Good point about difficulty settings; I guess I was talking more about games without that choice, which I guess are mostly platformers, small indie games, hack-and-slash stuff, etc.
A specific example for me that actually hits exactly what you’re talking about is Hollow Knight. I adore that game; it’s the first game in something like three years I’ve taken the time to 100% complete. And for the most part its difficulty level was fine for me. But the true ending was hidden behind two layers of extra “difficulty”—one Super Meat Boy-esque platforming level and a secret final boss that I found incredibly tedious. I didn’t necessarily have trouble with those—they took me maybe an extra day of attempts to pass—but they were frustrating enough that I think I got less out of the eventual ending than I would have otherwise.
Something brought up on Waypoint Radio a few weeks back (I forget the episode number) was the potential for cheat codes to make a return specifically for bypassing things like that, or to make those sections easier in some defined way (more health, infinite continues, higher weapon damage, something like that). I thought that was a good idea because it preserves the designed experience for anyone who wants to experience it that way while providing a tangible way to modify difficulty.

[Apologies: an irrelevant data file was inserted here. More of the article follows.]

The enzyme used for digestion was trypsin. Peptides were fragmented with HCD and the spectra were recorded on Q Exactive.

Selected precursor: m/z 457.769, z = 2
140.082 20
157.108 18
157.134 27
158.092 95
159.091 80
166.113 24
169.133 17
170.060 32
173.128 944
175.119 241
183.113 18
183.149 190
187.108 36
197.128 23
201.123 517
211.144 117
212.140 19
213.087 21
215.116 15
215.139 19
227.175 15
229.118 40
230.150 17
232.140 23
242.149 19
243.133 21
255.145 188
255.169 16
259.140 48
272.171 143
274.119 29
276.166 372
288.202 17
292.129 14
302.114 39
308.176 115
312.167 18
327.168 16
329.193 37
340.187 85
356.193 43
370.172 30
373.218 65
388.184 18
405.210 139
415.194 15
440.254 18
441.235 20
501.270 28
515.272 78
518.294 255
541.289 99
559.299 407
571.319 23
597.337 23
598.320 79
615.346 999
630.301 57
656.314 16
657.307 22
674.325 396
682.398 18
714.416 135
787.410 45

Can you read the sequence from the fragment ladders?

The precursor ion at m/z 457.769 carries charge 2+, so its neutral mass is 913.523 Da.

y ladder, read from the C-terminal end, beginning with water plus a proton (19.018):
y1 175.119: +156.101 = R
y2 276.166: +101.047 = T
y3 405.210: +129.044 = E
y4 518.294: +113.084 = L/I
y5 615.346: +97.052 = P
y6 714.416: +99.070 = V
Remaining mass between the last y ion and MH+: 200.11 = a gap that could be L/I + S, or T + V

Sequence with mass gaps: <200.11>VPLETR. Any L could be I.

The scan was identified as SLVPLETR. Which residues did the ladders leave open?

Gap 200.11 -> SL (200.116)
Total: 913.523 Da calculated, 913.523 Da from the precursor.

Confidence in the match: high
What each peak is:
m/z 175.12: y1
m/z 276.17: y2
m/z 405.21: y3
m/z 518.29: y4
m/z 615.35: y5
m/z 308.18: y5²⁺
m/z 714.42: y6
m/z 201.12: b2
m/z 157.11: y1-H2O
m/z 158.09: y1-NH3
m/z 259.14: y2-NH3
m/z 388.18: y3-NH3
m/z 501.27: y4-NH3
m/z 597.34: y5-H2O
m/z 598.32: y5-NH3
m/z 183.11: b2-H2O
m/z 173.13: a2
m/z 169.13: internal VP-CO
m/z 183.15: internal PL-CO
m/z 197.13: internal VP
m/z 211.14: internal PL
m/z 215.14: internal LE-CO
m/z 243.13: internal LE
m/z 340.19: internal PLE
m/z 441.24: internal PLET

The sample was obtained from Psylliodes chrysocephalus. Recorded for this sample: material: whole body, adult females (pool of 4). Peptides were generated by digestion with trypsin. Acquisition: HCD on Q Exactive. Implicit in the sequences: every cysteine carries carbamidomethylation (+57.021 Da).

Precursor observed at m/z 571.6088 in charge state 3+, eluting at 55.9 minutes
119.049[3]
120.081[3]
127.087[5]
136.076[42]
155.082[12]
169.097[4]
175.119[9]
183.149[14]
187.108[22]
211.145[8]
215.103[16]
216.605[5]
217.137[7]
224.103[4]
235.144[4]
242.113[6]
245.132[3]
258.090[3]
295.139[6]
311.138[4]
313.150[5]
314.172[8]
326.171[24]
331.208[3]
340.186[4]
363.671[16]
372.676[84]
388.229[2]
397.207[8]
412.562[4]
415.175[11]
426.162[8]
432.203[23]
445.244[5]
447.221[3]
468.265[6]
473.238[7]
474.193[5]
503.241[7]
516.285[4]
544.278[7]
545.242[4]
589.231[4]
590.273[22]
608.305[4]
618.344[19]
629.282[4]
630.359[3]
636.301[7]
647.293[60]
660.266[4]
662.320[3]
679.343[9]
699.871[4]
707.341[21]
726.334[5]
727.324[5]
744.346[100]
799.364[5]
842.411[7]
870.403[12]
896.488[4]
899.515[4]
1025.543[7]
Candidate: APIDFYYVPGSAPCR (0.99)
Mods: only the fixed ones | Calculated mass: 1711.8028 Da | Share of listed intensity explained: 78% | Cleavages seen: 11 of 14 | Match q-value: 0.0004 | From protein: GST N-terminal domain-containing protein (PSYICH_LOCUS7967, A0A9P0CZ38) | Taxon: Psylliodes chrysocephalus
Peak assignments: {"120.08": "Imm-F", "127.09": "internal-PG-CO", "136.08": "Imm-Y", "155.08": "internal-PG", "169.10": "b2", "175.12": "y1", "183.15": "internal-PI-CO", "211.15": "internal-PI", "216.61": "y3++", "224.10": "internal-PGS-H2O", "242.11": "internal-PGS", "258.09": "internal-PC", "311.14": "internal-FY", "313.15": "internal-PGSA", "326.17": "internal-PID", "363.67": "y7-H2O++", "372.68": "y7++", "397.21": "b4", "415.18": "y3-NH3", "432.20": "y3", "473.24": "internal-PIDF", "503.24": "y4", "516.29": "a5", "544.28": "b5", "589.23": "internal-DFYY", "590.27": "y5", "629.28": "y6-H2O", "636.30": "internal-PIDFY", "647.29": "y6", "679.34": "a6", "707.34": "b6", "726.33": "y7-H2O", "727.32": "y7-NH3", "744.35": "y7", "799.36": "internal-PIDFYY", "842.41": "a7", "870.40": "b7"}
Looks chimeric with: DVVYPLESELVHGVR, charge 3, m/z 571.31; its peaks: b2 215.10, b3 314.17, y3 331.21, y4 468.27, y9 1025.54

@jesse I completely agree with your second point. I love difficult platformers and roguelikes, but if you put me in a turn-based strategy game I will find a way to lose before the game even starts. Universal difficulty would be impossible to define.
Gatekeeping may have been a bad choice of words on my part, and I probably should have narrowed my initial post to games with a hard narrative focus. And I’m definitely not advocating for easier games—one of my all-time favorites is Hyper Light Drifter, and I think that game gets a lot of its thematic power from how difficult its combat can be.
I’d be more interested in entirely optional ways to alter difficulty in games without a built in setting, like I mentioned in my previous comment. A good already-existing example of that would be using the Konami Code to get 30 lives instead of 3 in Contra, which alters that game’s difficulty without altering gameplay itself.
In the end though, I’m just curious about how we view difficulty in games as an artistic choice, and one that might restrict people from an artistic work in the same way that a long dense novel might severely restrict its audience.